Devo Tickets for Sale

Have you spent at least a decade in college without declaring a major? Do you consider the Mac/PC debate a raging one? Do you own a Star Wars toy? Is it still in the package? If you answered yes to the above questions, chances are you're a Devo fan. Sure, we all know the radio hits "Whip It" and "Peek-A-Boo," but it takes a special breed of person to be a real fan -- generally, developmentally impaired males in their thirties for whom a T-shirt without holes in it is a "dress shirt." Devo's robo-funk guitars and analog synths evoked a futurism held over from The Jetsons and Barbarella; their lyrics are told from the point of view of hyper-logical Vulcans attempting to explain the ways of "those crazy Earthlings." At times this collection of oddments works compellingly, but never as well as it did on their 1982 tour de force Freedom of Choice. Devo's music still possesses a special ability to make the world you take for granted seem interesting and odd. In which case, if you aren't a Devo fan, maybe you should be.

Formed during 1972 in Akron, Ohio, this US new wave band, who fitted the term better than most, originally comprised Mark Mothersbaugh (b. 18 May 1950, Akron, Ohio, USA; vocals/keyboards), Jerry Casale (b. Gerald V. Casale; vocals/bass), Bob Mothersbaugh (b. Robert Mothersbaugh; guitar), Bob Casale (guitar/keyboards) and Jim Mothersbaugh (drums), although the latter was replaced by Alan Myers in 1976. The philosophical principle on which Devo operated, and from which they took their shortened name, was devolution: the theory that mankind, rather than progressing, has actually embarked on a negative curve. The medium they pioneered to present this was basic, electronic music, with strong robotic and mechanical overtones. The visual representation and marketing exaggerated modern life, with industrial uniforms and neo-military formations alongside potato masks and flower-pot headgear. The band's 1978 debut album was among their finest achievements; a synthesis of pop and sarcastic social commentary. Produced by Brian Eno, it perfectly captured the prevailing wind of America's new wave movement. It also offered them their biggest UK hit in a savage take on the Rolling Stones' "(I Can't Get No) Satisfaction". It was not until their third studio album, however, that Devo confirmed that they were no novelty act. Freedom Of Choice contained Devo standards "Girl You Want" and "Whip It", the latter giving them a million-selling US single.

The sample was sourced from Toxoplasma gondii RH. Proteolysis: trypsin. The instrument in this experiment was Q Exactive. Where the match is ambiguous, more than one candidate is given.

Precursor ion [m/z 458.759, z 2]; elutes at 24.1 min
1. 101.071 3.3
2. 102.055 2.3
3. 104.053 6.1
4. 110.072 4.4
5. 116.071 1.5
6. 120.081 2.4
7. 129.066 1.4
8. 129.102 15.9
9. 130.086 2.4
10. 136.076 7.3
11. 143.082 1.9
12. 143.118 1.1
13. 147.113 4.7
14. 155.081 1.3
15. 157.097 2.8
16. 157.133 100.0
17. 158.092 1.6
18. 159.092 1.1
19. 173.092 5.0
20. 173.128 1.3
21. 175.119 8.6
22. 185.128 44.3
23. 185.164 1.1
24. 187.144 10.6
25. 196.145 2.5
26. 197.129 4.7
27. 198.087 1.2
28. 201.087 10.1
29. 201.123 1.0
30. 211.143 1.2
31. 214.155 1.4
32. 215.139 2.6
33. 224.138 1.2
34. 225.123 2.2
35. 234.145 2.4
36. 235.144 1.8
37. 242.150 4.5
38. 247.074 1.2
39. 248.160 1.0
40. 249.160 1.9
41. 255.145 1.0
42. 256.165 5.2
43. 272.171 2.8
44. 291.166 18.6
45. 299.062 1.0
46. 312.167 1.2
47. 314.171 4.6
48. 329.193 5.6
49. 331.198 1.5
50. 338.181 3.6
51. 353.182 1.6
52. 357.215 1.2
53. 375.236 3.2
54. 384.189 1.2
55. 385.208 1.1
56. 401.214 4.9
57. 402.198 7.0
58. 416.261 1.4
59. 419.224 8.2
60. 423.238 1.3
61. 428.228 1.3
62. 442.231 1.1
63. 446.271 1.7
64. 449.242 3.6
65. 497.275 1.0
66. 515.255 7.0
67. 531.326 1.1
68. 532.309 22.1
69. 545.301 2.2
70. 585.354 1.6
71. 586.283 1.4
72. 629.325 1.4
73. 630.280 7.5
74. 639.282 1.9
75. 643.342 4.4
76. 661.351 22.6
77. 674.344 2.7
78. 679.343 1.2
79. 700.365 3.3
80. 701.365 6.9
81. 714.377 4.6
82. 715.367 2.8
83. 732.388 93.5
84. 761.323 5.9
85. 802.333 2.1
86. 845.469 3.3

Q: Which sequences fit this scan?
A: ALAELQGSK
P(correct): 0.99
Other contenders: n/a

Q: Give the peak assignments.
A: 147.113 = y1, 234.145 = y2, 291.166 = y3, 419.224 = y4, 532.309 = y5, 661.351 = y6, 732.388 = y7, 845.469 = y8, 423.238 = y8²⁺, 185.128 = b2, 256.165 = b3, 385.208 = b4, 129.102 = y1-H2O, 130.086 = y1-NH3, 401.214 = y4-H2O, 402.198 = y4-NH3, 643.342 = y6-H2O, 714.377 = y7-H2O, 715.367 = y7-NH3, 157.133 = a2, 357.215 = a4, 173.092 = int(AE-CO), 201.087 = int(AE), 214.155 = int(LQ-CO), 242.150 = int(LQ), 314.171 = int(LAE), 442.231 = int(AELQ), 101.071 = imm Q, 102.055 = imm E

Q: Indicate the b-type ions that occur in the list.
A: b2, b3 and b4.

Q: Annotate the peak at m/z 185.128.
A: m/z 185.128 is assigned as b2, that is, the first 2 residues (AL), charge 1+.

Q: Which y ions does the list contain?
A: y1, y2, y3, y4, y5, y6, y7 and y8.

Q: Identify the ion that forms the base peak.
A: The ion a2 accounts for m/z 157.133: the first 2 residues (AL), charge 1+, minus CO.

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At the peak of their powers, Devo inspired and informed many, not least one of Neil Young's great albums, Rust Never Sleeps. However, as the 80s unfolded the band seemed to lose its bite, and their fourth album New Traditionalists signaled a creative descent. Successive albums were released to diminishing critical and commercial returns. Mark Mothersbaugh recorded a pair of solo studio albums, largely consisting of keyboard doodling and "atmosphere' pieces. These arrived at the same time as Devo's first original work in four years, 1988's Total Devo, which saw Myers replaced by David Kendrick (ex-Gleaming Spires; Sparks). Devo's absence had not, however, made critics" hearts grow fonder. As was unerringly pointed out, the band had long since lost its status as innovators, and had been surpassed by the generation of electronic outfits it had helped to inspire.

Despite falling out of fashion as the 80s wore on, Devo, nevertheless, saw themselves venerated in the new decade by bands who hailed their early work as a significant influence. Nirvana covered an obscure Devo recording, "Turnaround", and both Soundgarden and Superchunk offered remakes of "Girl You Want". A new wave tribute album, Freedom Of Choice, adopting the band's own 1980 title, included the latter. Gerald Casale was bemused by the sudden attention: "I think we were the most misunderstood band that ever came down the pike because behind the satire, our message was a humanistic one, not an inhumane one. If there's any interest in Devo now, it's only because it turned out that what was called an art-school smartass joke - this de-evolution rap, about man devolving - now seems very true as you look around."

Following the release of 1990's Smooth Noodle Maps, the various members of Devo had begun to concentrate on other interests. Mark Mothersbaugh branched out into soundtrack work, writing the music for television shows such as Davis Rules, Rugrats and Liquid Television. He is also a much sought-after video game music composer with his credits including Crash Bandicott, Jake & Daxter and Sims 2. His production company Mutato Muzika employs several of his Devo colleagues. The band reunited in 1996, playing that year's Lollapalooza festival and releasing the interactive video game Adventures Of The Smart Patrol. The Mothersbaugh and Casale brothers have sporadically revived the Devo name in subsequent years. Mark and Bob Mothersbaugh and Bob Casale also re-formed the Wipeouters, a pre-Devo surf group they formed while growing up in Akron.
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